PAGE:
Lafcadio Hearn's Japan: An Anthology of his Writings on the Country and it's People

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Tuttle Publishing, 11 abr. 2011 - 224 páginas
This collection of writings from Lafcaido Hern paints a rare and fascinating picture of pre-modern Japan

Over a century after his death, author, translator, and educator Lafcaido Hearn remains one of the best-known Westerners ever to make Japan his home. Almost more Japanese than the Japanese—"to think with their thoughts" was his aim—his prolific writings on things Japanese were instrumental in introducing Japanese culture to the West.

In this masterful anthology, Donald Richie shows that Hearn was first and foremost a reliable and enthusiastic observer, who faithfully recorded a detailed account of the people, customs, and culture of late nineteen-century Japan. Opening and closing with excerpts from Hearn's final books, Richie's astute selection from among "over 4,000 printed pages" not including correspondence and other writing, also reveals Hearn's later, more sober and reflective attitudes to the things that he observed and wrote about.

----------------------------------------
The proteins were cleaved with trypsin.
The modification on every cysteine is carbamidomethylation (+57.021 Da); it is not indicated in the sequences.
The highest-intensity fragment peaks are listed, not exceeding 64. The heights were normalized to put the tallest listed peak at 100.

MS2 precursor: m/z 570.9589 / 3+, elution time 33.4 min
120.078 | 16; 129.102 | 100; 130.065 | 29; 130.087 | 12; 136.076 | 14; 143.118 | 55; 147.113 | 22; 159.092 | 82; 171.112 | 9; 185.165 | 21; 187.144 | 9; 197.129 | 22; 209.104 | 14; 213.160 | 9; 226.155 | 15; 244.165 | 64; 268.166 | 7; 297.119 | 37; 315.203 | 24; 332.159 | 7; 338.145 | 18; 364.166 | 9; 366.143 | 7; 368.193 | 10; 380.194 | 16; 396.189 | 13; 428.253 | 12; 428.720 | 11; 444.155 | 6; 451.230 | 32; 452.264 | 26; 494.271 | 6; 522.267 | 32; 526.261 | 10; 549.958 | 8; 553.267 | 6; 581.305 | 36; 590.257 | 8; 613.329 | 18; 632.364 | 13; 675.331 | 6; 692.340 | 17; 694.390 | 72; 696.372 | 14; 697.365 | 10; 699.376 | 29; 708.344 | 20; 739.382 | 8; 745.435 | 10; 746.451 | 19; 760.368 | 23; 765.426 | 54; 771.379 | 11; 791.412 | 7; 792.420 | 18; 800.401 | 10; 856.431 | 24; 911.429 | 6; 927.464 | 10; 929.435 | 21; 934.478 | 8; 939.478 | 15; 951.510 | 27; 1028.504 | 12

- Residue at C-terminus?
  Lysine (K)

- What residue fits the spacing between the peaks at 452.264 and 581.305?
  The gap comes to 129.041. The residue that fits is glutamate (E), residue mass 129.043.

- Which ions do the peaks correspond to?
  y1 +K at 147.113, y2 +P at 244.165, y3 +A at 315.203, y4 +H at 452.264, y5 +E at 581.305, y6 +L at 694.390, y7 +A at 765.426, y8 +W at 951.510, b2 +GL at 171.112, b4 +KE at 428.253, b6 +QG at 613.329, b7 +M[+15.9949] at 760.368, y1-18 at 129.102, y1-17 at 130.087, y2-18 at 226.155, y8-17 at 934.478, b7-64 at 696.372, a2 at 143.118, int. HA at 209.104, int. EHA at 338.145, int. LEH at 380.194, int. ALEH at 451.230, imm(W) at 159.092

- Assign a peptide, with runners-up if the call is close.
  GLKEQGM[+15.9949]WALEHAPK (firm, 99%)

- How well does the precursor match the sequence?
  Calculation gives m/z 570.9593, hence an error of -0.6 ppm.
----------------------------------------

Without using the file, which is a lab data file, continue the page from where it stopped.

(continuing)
Part One, "The Land," chronicles Hearn's early years when he wrote primarily about the appearance of his adopted home. Part Two, "The People," records the author's later years when he came to terms with the Japanese themselves. In this anthology, Richie, more gifted in capturing the essence of a person on the page than any other foreign writer living in Japan, has picked out the best of Hearn's evocations.

Select writings include:
  • The Chief City of the Province of the Gods
  • Three Popular Ballads
  • In the Cave of the Children's Ghosts
  • Bits of Life and Death
  • A Street Singer
  • Kimiko
  • On A Bridge
 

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Índice

Preface Page7
The Land 17
The People 131
Notes 235
Chronology 246
Bibliography 253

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Sobre el autor (2011)

Donald Richie was born, in Lima, Ohio on April 17, 1924. During World War II, he served in the U.S. Maritime Service as a civilian typist. He explored Tokyo on foot and began to attend the movies, which he wrote about for Stars and Stripes and later for the Japan Times. He received a bachelor's degree in English from Columbia University in 1953 and then returned to Japan. In the late 1960s and early 1970s, he was a film curator at New York's Museum of Modern Art, but by 1973 he returned to live permanently in Japan. He wrote more than 50 books about all aspects of Japan including film, food, social customs, fables, gardens, temples, folk art, music, pop culture, tattoos and sexual mores. His works include The Inland Sea, Memoirs of the Warrior Kumagai, The Films of Akira Kurosawa, and Zen Inklings. He died on February 19, 2013 at the age of 88.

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